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Mathematician Louis de Branges was the first winner (in 1989) of the Ostrowski Prize for achievement in pure mathematics. De Branges won the prize for his 1984 proof of the Bieberbach conjecture, a complex mathematical notion that had remained unproven since it was first proposed by Ludwig Bieberbach in 1916. De Branges was born in Paris, and moved with his family to the United States in 1941. He earned a doctorate from Cornell University in 1957, and in 1962 became a professor of mathematics at Purdue University, a post he has held ever since. Despite his successes, de Branges is a controversial figure in mathematics; his techniques are so dense and esoteric that his proofs are considered difficult to verify. De Branges announced in 2004 that he had solved another famous math problem, a theory of prime numbers known as the Riemann hypothesis. Though de Branges published his proposed proof on his web site, it has yet to be verified by other mainstream mathematicians.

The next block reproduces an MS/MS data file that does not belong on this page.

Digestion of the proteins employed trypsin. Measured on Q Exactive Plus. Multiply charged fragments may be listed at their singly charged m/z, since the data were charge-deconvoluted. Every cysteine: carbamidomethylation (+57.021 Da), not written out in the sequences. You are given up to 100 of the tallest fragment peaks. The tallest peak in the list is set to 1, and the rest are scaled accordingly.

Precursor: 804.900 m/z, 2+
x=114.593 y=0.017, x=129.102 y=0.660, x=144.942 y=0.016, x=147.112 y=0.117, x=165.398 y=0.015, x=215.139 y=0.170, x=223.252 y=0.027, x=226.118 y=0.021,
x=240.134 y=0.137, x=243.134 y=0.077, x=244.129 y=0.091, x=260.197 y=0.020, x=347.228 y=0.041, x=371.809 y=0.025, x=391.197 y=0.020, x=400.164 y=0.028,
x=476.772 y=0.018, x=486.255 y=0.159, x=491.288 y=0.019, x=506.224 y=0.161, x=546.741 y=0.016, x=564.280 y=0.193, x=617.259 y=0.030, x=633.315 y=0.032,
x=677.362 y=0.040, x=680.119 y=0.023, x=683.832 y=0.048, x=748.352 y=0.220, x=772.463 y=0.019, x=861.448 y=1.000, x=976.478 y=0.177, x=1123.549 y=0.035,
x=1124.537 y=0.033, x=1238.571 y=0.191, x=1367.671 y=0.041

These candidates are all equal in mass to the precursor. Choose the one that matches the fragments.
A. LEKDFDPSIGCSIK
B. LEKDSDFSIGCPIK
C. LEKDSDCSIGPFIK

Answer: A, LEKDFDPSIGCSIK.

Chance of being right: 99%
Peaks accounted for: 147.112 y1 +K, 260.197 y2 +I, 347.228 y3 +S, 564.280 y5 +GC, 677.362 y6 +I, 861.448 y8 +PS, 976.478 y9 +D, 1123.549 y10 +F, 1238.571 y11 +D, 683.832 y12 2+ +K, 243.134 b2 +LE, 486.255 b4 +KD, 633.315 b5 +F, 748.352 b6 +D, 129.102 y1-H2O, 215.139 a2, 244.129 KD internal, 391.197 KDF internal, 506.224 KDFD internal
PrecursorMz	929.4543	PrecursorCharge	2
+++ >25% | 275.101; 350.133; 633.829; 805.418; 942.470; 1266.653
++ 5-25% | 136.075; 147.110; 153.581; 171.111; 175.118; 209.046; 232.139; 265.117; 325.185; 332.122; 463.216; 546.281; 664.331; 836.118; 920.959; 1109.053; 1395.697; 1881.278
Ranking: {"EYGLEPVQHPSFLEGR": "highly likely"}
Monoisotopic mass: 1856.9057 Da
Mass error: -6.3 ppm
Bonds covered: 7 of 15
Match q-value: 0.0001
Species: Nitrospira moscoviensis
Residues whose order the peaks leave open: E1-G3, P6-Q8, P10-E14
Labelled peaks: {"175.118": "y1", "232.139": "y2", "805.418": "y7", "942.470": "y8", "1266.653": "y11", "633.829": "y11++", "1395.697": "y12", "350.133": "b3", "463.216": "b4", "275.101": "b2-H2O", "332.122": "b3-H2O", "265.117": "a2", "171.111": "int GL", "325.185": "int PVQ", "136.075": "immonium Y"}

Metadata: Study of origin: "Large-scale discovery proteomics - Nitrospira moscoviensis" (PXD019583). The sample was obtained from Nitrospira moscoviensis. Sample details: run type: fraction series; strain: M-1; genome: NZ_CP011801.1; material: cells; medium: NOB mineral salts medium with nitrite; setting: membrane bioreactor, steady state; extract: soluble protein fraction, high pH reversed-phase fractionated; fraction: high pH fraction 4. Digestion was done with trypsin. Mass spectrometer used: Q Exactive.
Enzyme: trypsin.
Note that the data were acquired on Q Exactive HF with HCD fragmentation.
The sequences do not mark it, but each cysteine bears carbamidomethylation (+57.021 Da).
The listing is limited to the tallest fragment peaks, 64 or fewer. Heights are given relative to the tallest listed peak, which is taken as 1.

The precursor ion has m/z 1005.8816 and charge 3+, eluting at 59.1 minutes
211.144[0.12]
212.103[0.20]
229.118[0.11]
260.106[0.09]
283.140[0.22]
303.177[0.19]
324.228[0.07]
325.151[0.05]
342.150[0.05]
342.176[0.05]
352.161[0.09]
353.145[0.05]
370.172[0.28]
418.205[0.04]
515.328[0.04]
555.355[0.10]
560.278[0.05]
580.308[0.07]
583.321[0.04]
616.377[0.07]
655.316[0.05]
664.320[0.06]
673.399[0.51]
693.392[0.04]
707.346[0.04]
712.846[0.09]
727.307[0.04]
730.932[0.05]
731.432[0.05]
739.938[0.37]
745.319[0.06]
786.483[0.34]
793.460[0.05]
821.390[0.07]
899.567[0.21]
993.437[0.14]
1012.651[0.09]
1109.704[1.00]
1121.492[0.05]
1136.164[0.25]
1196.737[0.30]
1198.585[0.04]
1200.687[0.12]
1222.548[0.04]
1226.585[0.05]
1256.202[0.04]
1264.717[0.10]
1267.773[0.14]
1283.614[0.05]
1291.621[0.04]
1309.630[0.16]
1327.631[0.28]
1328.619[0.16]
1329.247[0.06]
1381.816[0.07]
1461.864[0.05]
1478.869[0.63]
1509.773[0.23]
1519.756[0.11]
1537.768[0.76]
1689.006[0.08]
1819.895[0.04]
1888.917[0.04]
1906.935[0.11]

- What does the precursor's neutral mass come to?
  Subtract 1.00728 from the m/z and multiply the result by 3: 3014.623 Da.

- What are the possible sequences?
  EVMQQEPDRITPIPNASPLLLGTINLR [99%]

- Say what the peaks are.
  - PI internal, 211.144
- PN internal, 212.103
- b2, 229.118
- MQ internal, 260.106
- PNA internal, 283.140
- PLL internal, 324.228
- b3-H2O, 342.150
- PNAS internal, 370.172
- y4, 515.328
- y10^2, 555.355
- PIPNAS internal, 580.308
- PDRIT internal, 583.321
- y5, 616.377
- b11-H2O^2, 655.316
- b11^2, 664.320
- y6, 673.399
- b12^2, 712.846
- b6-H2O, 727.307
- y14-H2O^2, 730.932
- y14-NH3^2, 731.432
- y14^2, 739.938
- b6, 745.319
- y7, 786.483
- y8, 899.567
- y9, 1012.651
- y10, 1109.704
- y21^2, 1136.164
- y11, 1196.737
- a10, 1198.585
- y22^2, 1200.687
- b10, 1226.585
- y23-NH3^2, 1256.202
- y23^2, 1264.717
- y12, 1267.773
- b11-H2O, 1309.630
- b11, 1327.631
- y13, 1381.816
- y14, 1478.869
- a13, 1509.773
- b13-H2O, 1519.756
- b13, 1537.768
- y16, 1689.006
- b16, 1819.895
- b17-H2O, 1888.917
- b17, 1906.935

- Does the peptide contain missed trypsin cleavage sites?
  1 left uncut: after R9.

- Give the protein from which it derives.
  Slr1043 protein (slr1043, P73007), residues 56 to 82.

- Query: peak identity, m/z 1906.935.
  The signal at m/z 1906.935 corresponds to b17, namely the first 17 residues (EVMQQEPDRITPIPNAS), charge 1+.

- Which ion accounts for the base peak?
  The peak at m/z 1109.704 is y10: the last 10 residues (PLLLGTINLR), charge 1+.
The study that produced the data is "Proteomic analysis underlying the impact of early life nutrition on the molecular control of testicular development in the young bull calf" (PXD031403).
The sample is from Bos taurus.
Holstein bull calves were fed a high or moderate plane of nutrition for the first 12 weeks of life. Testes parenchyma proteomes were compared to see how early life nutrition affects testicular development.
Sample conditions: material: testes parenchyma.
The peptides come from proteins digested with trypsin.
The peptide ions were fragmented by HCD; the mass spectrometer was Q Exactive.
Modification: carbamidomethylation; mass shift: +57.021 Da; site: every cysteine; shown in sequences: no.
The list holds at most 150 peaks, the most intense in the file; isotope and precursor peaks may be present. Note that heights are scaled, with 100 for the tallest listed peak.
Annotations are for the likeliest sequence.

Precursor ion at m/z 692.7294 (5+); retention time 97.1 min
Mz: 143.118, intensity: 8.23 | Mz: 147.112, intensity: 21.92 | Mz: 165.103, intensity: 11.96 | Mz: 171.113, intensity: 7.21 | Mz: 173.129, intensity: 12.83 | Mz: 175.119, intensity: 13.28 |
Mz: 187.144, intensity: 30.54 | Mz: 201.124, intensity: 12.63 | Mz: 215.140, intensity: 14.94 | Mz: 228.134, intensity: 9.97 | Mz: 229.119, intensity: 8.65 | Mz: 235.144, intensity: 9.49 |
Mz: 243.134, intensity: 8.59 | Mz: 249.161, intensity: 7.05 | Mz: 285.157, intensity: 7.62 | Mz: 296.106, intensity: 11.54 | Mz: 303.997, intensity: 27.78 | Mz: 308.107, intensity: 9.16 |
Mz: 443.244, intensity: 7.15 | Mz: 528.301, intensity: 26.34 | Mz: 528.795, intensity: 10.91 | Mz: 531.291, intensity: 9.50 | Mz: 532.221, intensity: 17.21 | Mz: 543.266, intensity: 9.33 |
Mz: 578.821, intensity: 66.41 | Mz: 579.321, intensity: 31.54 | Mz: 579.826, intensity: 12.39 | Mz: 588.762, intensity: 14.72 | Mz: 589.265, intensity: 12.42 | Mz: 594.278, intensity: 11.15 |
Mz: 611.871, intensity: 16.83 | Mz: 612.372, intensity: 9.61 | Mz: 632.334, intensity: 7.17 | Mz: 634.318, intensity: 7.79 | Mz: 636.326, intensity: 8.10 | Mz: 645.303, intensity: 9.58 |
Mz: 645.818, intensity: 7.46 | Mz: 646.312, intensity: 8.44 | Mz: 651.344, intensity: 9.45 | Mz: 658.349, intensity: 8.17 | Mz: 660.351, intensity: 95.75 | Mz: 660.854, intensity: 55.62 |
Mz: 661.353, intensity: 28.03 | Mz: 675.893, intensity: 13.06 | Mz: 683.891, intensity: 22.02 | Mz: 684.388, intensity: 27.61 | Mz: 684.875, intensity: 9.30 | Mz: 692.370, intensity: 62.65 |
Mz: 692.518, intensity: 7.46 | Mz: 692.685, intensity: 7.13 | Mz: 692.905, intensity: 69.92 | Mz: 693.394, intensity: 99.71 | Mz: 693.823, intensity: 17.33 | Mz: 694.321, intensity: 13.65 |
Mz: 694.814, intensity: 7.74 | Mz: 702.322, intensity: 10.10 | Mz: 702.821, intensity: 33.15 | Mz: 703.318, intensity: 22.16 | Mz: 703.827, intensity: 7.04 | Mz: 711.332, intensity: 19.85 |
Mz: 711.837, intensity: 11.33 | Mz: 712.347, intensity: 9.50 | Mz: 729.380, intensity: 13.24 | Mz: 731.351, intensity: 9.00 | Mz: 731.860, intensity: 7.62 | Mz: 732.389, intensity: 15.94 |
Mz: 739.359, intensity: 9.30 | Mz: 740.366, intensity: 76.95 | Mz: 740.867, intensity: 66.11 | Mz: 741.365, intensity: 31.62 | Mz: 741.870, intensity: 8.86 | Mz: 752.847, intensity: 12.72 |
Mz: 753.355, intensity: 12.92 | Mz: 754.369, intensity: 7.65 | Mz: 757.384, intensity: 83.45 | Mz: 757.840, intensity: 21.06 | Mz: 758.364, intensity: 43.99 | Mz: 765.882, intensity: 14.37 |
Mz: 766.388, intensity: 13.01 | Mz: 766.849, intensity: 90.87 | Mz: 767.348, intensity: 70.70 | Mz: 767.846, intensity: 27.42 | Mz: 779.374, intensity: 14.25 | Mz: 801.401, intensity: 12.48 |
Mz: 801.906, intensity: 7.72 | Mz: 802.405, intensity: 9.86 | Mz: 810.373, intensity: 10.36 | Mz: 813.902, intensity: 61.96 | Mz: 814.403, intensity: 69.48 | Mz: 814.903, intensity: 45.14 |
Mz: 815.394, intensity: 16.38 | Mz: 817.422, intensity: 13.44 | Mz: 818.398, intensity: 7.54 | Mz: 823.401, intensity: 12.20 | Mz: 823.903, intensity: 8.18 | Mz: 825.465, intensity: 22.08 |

A 2004 press release from Purdue University stated that although his full name is Louis de Branges de Bourcia, he prefers to be called simply Louis de Branges. The name is pronounced *de BRONZH*… The Riemann hypothesis is named for the German mathematician Georg Friedrich Bernhard Riemann (1826-1866)… De Branges’s 2004 proof of the Riemann hypothesis says, among other things, that “The Riemann hypothesis for Hilbert spaces of entire functions denies the existence of paired zeros for the defining functions of Hilbert spaces of entire functions which inherit a maximal dissipative transformation other than a shift.”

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